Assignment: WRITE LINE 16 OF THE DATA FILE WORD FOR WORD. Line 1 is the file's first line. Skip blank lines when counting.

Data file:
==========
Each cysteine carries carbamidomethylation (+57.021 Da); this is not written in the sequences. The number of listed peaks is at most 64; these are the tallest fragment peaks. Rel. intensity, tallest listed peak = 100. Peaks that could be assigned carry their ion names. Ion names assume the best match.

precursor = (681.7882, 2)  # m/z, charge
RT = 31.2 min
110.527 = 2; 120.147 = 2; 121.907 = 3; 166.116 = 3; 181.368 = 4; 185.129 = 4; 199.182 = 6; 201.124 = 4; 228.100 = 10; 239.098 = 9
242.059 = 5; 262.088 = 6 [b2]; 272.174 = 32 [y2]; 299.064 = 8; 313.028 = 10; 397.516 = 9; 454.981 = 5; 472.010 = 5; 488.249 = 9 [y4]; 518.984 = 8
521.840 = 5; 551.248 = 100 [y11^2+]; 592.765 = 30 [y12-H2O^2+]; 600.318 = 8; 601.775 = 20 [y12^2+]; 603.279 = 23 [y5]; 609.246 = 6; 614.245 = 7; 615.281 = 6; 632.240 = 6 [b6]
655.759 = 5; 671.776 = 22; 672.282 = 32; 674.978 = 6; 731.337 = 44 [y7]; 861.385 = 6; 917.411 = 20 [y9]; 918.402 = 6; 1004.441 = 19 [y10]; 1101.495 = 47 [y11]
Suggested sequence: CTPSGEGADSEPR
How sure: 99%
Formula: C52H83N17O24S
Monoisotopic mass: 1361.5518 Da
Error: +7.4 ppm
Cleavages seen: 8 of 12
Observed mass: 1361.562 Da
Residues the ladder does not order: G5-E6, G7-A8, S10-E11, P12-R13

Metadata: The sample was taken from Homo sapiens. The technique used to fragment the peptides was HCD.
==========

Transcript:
Metadata: The sample was taken from Homo sapiens. The technique used to fragment the peptides was HCD.